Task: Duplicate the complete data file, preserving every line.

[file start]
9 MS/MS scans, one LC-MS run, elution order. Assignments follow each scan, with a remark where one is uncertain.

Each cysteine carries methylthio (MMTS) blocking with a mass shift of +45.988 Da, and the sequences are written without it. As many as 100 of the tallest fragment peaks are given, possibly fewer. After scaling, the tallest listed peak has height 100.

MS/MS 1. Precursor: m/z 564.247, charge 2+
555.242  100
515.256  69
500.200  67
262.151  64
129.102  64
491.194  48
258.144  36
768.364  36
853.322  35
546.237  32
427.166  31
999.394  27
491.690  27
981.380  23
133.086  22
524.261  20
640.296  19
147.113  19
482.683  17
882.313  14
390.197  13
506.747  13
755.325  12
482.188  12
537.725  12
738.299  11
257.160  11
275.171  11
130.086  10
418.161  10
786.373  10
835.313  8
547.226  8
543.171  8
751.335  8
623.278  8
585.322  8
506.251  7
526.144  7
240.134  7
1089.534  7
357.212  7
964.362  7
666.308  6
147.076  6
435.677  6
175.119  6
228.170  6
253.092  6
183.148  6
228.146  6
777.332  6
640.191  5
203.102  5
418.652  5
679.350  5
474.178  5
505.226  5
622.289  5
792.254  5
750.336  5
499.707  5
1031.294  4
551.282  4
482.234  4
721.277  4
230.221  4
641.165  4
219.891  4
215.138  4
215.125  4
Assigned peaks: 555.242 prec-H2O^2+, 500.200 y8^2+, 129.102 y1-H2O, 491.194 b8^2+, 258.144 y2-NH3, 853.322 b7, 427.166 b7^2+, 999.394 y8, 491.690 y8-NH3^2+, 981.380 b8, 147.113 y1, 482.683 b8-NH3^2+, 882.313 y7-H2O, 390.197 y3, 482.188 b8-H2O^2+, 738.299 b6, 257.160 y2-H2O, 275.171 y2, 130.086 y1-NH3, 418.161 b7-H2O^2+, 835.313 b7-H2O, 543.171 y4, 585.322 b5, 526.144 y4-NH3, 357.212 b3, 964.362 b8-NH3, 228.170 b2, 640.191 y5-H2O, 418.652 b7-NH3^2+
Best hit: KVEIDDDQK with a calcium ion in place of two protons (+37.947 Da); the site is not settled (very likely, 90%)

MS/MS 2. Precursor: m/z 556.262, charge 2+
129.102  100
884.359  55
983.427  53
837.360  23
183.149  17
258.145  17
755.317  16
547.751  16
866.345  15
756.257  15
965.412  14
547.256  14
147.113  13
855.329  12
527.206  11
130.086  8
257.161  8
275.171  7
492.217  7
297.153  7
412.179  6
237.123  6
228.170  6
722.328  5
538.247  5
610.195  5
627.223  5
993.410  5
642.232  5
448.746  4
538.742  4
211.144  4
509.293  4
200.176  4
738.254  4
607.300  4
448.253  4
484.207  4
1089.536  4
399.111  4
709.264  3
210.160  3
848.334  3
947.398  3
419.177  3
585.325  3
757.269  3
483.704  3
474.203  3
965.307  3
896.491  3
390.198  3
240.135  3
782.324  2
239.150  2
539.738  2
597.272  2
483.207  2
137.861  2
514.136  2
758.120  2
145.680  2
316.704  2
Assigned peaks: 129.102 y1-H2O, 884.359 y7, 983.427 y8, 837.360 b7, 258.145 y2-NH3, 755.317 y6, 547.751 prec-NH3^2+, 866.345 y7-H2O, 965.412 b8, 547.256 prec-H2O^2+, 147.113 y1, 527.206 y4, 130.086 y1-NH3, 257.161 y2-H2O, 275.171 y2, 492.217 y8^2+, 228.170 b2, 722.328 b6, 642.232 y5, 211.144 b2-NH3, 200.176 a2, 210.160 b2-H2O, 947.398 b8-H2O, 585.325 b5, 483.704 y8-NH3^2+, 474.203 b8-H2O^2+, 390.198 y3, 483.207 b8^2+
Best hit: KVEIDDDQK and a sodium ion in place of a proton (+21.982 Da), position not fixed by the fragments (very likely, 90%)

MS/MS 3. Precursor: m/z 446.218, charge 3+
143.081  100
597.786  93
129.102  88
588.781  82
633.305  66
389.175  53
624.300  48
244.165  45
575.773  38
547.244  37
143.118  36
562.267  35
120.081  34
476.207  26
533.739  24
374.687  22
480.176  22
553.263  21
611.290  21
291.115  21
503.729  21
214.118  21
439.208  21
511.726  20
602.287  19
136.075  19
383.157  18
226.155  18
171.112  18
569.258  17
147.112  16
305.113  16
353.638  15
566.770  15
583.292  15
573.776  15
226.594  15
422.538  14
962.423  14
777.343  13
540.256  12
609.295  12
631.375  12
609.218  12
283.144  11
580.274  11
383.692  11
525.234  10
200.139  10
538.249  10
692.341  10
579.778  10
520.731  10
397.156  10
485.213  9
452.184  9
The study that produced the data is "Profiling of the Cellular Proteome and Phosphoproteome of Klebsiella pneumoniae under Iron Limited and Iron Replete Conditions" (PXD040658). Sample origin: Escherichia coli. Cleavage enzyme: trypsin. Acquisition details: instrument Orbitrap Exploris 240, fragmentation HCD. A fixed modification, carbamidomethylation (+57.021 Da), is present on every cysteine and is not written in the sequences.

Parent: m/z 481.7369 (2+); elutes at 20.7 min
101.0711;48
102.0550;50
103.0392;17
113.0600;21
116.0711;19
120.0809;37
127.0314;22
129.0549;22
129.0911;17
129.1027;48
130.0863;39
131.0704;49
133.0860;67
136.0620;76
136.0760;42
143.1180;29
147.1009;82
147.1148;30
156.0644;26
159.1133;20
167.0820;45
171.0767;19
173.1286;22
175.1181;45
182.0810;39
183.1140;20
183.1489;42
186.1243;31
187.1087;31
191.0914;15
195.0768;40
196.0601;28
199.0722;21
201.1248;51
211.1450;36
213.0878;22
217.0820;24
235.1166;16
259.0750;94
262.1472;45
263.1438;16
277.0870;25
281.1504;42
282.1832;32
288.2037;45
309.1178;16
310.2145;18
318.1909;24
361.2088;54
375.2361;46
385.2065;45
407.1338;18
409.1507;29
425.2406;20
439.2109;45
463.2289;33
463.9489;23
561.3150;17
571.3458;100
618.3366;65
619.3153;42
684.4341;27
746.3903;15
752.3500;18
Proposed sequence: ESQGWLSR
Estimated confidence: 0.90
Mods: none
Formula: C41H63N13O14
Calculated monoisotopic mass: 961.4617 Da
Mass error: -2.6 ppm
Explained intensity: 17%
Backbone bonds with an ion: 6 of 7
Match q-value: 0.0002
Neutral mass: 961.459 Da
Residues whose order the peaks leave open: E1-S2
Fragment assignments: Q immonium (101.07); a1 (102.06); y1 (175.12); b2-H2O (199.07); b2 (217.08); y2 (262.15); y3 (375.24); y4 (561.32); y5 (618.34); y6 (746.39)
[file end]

9 MS/MS scans, one LC-MS run, elution order. Assignments follow each scan, with a remark where one is uncertain.

Each cysteine carries methylthio (MMTS) blocking with a mass shift of +45.988 Da, and the sequences are written without it. As many as 100 of the tallest fragment peaks are given, possibly fewer. After scaling, the tallest listed peak has height 100.

MS/MS 1. Precursor: m/z 564.247, charge 2+
555.242  100
515.256  69
500.200  67
262.151  64
129.102  64
491.194  48
258.144  36
768.364  36
853.322  35
546.237  32
427.166  31
999.394  27
491.690  27
981.380  23
133.086  22
524.261  20
640.296  19
147.113  19
482.683  17
882.313  14
390.197  13
506.747  13
755.325  12
482.188  12
537.725  12
738.299  11
257.160  11
275.171  11
130.086  10
418.161  10
786.373  10
835.313  8
547.226  8
543.171  8
751.335  8
623.278  8
585.322  8
506.251  7
526.144  7
240.134  7
1089.534  7
357.212  7
964.362  7
666.308  6
147.076  6
435.677  6
175.119  6
228.170  6
253.092  6
183.148  6
228.146  6
777.332  6
640.191  5
203.102  5
418.652  5
679.350  5
474.178  5
505.226  5
622.289  5
792.254  5
750.336  5
499.707  5
1031.294  4
551.282  4
482.234  4
721.277  4
230.221  4
641.165  4
219.891  4
215.138  4
215.125  4
Assigned peaks: 555.242 prec-H2O^2+, 500.200 y8^2+, 129.102 y1-H2O, 491.194 b8^2+, 258.144 y2-NH3, 853.322 b7, 427.166 b7^2+, 999.394 y8, 491.690 y8-NH3^2+, 981.380 b8, 147.113 y1, 482.683 b8-NH3^2+, 882.313 y7-H2O, 390.197 y3, 482.188 b8-H2O^2+, 738.299 b6, 257.160 y2-H2O, 275.171 y2, 130.086 y1-NH3, 418.161 b7-H2O^2+, 835.313 b7-H2O, 543.171 y4, 585.322 b5, 526.144 y4-NH3, 357.212 b3, 964.362 b8-NH3, 228.170 b2, 640.191 y5-H2O, 418.652 b7-NH3^2+
Best hit: KVEIDDDQK with a calcium ion in place of two protons (+37.947 Da); the site is not settled (very likely, 90%)

MS/MS 2. Precursor: m/z 556.262, charge 2+
129.102  100
884.359  55
983.427  53
837.360  23
183.149  17
258.145  17
755.317  16
547.751  16
866.345  15
756.257  15
965.412  14
547.256  14
147.113  13
855.329  12
527.206  11
130.086  8
257.161  8
275.171  7
492.217  7
297.153  7
412.179  6
237.123  6
228.170  6
722.328  5
538.247  5
610.195  5
627.223  5
993.410  5
642.232  5
448.746  4
538.742  4
211.144  4
509.293  4
200.176  4
738.254  4
607.300  4
448.253  4
484.207  4
1089.536  4
399.111  4
709.264  3
210.160  3
848.334  3
947.398  3
419.177  3
585.325  3
757.269  3
483.704  3
474.203  3
965.307  3
896.491  3
390.198  3
240.135  3
782.324  2
239.150  2
539.738  2
597.272  2
483.207  2
137.861  2
514.136  2
758.120  2
145.680  2
316.704  2
Assigned peaks: 129.102 y1-H2O, 884.359 y7, 983.427 y8, 837.360 b7, 258.145 y2-NH3, 755.317 y6, 547.751 prec-NH3^2+, 866.345 y7-H2O, 965.412 b8, 547.256 prec-H2O^2+, 147.113 y1, 527.206 y4, 130.086 y1-NH3, 257.161 y2-H2O, 275.171 y2, 492.217 y8^2+, 228.170 b2, 722.328 b6, 642.232 y5, 211.144 b2-NH3, 200.176 a2, 210.160 b2-H2O, 947.398 b8-H2O, 585.325 b5, 483.704 y8-NH3^2+, 474.203 b8-H2O^2+, 390.198 y3, 483.207 b8^2+
Best hit: KVEIDDDQK and a sodium ion in place of a proton (+21.982 Da), position not fixed by the fragments (very likely, 90%)

MS/MS 3. Precursor: m/z 446.218, charge 3+
143.081  100
597.786  93
129.102  88
588.781  82
633.305  66
389.175  53
624.300  48
244.165  45
575.773  38
547.244  37
143.118  36
562.267  35
120.081  34
476.207  26
533.739  24
374.687  22
480.176  22
553.263  21
611.290  21
291.115  21
503.729  21
214.118  21
439.208  21
511.726  20
602.287  19
136.075  19
383.157  18
226.155  18
171.112  18
569.258  17
147.112  16
305.113  16
353.638  15
566.770  15
583.292  15
573.776  15
226.594  15
422.538  14
962.423  14
777.343  13
540.256  12
609.295  12
631.375  12
609.218  12
283.144  11
580.274  11
383.692  11
525.234  10
200.139  10
538.249  10
692.341  10
579.778  10
520.731  10
397.156  10
485.213  9
452.184  9
The study that produced the data is "Profiling of the Cellular Proteome and Phosphoproteome of Klebsiella pneumoniae under Iron Limited and Iron Replete Conditions" (PXD040658). Sample origin: Escherichia coli. Cleavage enzyme: trypsin. Acquisition details: instrument Orbitrap Exploris 240, fragmentation HCD. A fixed modification, carbamidomethylation (+57.021 Da), is present on every cysteine and is not written in the sequences.

Parent: m/z 481.7369 (2+); elutes at 20.7 min
101.0711;48
102.0550;50
103.0392;17
113.0600;21
116.0711;19
120.0809;37
127.0314;22
129.0549;22
129.0911;17
129.1027;48
130.0863;39
131.0704;49
133.0860;67
136.0620;76
136.0760;42
143.1180;29
147.1009;82
147.1148;30
156.0644;26
159.1133;20
167.0820;45
171.0767;19
173.1286;22
175.1181;45
182.0810;39
183.1140;20
183.1489;42
186.1243;31
187.1087;31
191.0914;15
195.0768;40
196.0601;28
199.0722;21
201.1248;51
211.1450;36
213.0878;22
217.0820;24
235.1166;16
259.0750;94
262.1472;45
263.1438;16
277.0870;25
281.1504;42
282.1832;32
288.2037;45
309.1178;16
310.2145;18
318.1909;24
361.2088;54
375.2361;46
385.2065;45
407.1338;18
409.1507;29
425.2406;20
439.2109;45
463.2289;33
463.9489;23
561.3150;17
571.3458;100
618.3366;65
619.3153;42
684.4341;27
746.3903;15
752.3500;18
Proposed sequence: ESQGWLSR
Estimated confidence: 0.90
Mods: none
Formula: C41H63N13O14
Calculated monoisotopic mass: 961.4617 Da
Mass error: -2.6 ppm
Explained intensity: 17%
Backbone bonds with an ion: 6 of 7
Match q-value: 0.0002
Neutral mass: 961.459 Da
Residues whose order the peaks leave open: E1-S2
Fragment assignments: Q immonium (101.07); a1 (102.06); y1 (175.12); b2-H2O (199.07); b2 (217.08); y2 (262.15); y3 (375.24); y4 (561.32); y5 (618.34); y6 (746.39)